Figure 5,4 Documented distribution of distinctive varieties of flint in the Perigord and adjacent areas. The sources represented are 1: Bergerac flint; 2 Mussidan flint; 3 Ribérac flint; 4 honey-yellow Santonian flint; 5 beige, jaspoid flint (several sources); 6 Gavaudun flint; 7 Fumel flint. After Genestel985.

Figure 5,4 Documented distribution of distinctive varieties of flint in the Perigord and adjacent areas. The sources represented are 1: Bergerac flint; 2 Mussidan flint; 3 Ribérac flint; 4 honey-yellow Santonian flint; 5 beige, jaspoid flint (several sources); 6 Gavaudun flint; 7 Fumel flint. After Genestel985.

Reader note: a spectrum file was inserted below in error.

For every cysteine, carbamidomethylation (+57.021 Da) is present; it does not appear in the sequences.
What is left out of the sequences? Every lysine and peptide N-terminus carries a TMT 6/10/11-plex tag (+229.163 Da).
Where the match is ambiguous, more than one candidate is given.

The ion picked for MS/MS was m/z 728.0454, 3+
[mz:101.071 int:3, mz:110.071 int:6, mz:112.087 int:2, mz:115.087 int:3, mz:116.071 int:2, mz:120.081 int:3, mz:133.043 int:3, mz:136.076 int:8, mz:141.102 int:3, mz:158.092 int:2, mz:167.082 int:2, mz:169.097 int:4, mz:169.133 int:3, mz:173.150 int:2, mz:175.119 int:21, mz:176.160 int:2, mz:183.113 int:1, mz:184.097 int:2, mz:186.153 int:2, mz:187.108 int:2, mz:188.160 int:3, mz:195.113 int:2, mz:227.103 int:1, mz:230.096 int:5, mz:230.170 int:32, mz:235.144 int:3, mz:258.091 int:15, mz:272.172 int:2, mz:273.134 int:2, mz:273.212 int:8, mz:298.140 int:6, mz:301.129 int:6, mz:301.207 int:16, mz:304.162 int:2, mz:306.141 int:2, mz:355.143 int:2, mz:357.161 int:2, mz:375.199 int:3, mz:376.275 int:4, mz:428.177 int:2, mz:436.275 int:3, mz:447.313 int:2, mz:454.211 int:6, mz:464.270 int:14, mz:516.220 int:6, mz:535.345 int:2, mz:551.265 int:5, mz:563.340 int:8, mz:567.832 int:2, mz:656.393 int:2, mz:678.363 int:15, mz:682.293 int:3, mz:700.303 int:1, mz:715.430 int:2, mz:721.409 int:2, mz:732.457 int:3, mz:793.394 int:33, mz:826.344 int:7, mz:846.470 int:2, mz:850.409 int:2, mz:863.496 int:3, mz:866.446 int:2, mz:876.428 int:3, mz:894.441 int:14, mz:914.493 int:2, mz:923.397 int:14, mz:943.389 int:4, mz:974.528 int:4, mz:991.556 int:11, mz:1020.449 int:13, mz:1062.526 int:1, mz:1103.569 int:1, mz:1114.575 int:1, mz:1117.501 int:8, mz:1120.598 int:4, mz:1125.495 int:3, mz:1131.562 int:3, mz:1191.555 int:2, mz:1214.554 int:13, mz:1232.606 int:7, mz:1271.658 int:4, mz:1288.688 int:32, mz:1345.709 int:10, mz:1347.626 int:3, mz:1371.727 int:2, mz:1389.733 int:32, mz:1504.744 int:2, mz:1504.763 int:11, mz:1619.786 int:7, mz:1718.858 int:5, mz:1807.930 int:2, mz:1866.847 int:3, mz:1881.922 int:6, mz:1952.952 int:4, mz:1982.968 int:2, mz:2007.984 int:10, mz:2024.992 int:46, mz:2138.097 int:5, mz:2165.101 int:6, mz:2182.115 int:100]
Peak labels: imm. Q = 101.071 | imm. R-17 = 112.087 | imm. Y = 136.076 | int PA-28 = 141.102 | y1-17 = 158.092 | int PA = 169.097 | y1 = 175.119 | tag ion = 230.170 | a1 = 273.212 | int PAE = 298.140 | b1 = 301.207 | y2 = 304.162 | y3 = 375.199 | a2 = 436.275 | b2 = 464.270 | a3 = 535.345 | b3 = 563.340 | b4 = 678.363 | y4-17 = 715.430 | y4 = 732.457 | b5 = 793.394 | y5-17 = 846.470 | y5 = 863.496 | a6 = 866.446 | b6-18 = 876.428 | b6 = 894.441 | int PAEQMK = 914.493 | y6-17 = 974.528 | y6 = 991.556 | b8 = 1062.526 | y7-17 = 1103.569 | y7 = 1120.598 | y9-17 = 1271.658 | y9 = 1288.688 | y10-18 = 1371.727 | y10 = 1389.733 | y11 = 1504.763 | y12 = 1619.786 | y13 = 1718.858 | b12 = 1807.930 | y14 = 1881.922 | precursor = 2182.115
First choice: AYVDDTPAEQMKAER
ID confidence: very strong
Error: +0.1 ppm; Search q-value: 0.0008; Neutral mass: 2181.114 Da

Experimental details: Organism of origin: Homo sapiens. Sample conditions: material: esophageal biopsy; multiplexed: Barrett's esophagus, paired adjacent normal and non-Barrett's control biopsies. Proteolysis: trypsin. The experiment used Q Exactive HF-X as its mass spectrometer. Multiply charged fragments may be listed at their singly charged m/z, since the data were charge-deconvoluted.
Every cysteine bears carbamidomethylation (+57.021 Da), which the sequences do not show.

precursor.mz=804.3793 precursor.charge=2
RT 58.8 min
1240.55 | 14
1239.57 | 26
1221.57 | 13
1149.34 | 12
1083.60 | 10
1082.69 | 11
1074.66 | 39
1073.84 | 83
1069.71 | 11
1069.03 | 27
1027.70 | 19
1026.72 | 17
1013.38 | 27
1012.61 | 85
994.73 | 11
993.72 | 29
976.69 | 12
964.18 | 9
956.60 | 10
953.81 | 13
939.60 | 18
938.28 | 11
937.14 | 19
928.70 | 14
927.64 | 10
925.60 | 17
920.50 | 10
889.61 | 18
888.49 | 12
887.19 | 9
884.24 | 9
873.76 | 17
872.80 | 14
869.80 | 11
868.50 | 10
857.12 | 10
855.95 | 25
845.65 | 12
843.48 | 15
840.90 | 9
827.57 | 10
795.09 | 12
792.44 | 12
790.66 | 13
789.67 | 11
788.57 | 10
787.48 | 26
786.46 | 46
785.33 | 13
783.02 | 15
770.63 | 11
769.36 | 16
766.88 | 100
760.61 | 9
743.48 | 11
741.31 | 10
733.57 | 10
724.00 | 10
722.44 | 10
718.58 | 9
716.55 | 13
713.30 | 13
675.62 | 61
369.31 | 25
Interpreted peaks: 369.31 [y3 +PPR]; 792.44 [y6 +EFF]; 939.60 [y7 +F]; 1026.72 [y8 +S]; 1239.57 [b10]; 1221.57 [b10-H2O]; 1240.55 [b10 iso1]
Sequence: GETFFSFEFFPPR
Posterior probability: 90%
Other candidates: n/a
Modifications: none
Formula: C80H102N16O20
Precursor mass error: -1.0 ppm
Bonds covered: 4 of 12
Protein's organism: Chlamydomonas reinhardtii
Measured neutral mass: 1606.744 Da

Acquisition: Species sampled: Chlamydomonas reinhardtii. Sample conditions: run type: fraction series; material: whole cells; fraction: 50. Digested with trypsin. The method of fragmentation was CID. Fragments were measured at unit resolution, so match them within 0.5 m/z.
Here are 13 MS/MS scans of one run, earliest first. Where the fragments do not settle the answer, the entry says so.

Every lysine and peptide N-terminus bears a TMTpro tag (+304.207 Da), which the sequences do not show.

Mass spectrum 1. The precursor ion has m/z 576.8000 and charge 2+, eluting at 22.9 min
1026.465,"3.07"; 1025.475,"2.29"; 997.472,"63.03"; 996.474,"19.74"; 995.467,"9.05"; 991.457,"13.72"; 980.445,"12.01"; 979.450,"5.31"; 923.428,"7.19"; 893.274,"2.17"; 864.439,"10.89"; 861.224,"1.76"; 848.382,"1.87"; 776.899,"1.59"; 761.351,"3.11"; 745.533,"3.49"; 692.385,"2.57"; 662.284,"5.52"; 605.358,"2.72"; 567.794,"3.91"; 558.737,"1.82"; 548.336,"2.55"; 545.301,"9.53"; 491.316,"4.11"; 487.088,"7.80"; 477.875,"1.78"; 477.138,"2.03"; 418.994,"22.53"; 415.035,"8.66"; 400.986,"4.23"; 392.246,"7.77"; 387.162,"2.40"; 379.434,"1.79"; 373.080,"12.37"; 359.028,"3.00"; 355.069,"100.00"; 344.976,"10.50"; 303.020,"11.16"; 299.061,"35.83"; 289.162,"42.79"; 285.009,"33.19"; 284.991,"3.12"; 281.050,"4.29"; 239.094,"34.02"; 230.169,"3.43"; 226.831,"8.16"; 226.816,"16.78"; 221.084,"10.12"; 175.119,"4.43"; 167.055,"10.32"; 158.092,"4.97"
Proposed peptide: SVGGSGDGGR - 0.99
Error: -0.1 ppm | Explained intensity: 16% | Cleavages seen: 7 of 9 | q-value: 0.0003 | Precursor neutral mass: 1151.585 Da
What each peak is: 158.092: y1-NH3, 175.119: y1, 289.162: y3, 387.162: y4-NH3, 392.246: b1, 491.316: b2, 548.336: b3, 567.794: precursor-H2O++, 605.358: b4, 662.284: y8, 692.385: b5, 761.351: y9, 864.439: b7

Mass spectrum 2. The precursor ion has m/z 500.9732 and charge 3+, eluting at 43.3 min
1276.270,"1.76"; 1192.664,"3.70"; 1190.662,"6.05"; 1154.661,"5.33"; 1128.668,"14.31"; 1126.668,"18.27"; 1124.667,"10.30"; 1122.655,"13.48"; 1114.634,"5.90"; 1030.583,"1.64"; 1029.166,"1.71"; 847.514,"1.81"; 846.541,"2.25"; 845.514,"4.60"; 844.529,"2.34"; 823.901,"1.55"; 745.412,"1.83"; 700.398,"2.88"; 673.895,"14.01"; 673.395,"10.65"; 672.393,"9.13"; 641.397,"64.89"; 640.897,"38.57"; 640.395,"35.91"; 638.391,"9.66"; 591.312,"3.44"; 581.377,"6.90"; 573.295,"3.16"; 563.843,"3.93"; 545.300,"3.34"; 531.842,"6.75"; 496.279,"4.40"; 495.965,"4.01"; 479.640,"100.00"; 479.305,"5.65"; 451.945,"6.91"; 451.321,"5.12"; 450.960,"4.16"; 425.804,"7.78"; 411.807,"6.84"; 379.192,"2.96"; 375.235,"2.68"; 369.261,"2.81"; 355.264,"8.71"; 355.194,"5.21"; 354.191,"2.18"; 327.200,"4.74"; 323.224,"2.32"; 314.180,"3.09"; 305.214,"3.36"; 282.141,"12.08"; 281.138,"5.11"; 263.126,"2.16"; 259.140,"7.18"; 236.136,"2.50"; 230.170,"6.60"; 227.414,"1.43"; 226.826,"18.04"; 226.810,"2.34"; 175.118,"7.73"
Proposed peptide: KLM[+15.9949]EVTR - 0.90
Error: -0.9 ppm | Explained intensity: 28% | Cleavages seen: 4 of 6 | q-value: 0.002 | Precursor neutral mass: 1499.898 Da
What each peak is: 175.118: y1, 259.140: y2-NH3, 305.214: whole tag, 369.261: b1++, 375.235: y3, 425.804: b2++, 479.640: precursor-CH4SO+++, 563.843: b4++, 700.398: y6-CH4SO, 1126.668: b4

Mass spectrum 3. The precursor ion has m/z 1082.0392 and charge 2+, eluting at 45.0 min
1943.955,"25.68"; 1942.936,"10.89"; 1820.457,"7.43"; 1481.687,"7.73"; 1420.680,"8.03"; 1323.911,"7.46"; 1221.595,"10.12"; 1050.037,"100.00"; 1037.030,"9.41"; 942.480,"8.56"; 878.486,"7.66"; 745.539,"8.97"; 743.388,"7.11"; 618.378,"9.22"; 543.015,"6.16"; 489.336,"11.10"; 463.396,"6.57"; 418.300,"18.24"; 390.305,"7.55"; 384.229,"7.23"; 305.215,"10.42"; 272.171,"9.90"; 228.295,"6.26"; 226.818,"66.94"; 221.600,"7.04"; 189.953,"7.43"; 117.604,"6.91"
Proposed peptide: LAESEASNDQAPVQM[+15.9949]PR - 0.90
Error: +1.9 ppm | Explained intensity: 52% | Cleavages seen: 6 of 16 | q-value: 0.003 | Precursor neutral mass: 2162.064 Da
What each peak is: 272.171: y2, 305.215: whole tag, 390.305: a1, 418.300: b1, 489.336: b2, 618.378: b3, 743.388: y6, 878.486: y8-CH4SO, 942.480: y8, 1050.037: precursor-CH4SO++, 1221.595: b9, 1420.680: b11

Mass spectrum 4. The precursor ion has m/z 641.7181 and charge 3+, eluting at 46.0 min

As yet, most of the studies of flint sources in the Palaeolithic sites of this region have been based on macroscopic studies of the appearance and texture of the flint - involving such features as colour variations, surface texture, various forms of inclusions, the thickness and character of the adhering cortex, and so on (Demars 1982; Geneste 1985, 1989a; Larick 1986). More detailed analytical studies of the fossil content or trace-element composition of the samples have so far been applied to only a limited amount of material, mainly to corroborate the results of the macroscopic studies (Valensi 1960; Seronie-Vivien 1972, 1987). How far this reliance on simple macroscopic approaches should be regarded as a significant limitation is a mat ter of debate. Ultimately, all forms of raw material provenancing studies, whether based on sophisticated analytical techniques or simpler macroscopic approaches, depend on pragmatic criteria. Thus, all these approaches depend not only on a close matching of particular archaeological samples with particular geological sources but also on the ability to demonstrate that these supposedly diagnostic features of different materials are restricted to these sources. Fortunately, many of the varieties of flint documented in the Perigord region do appear to be so visually distinctive that they can be regarded, from all available field evidence, as effectively diagnostic of particular geological outcrops (Fig. 5.4). The best known examples are some of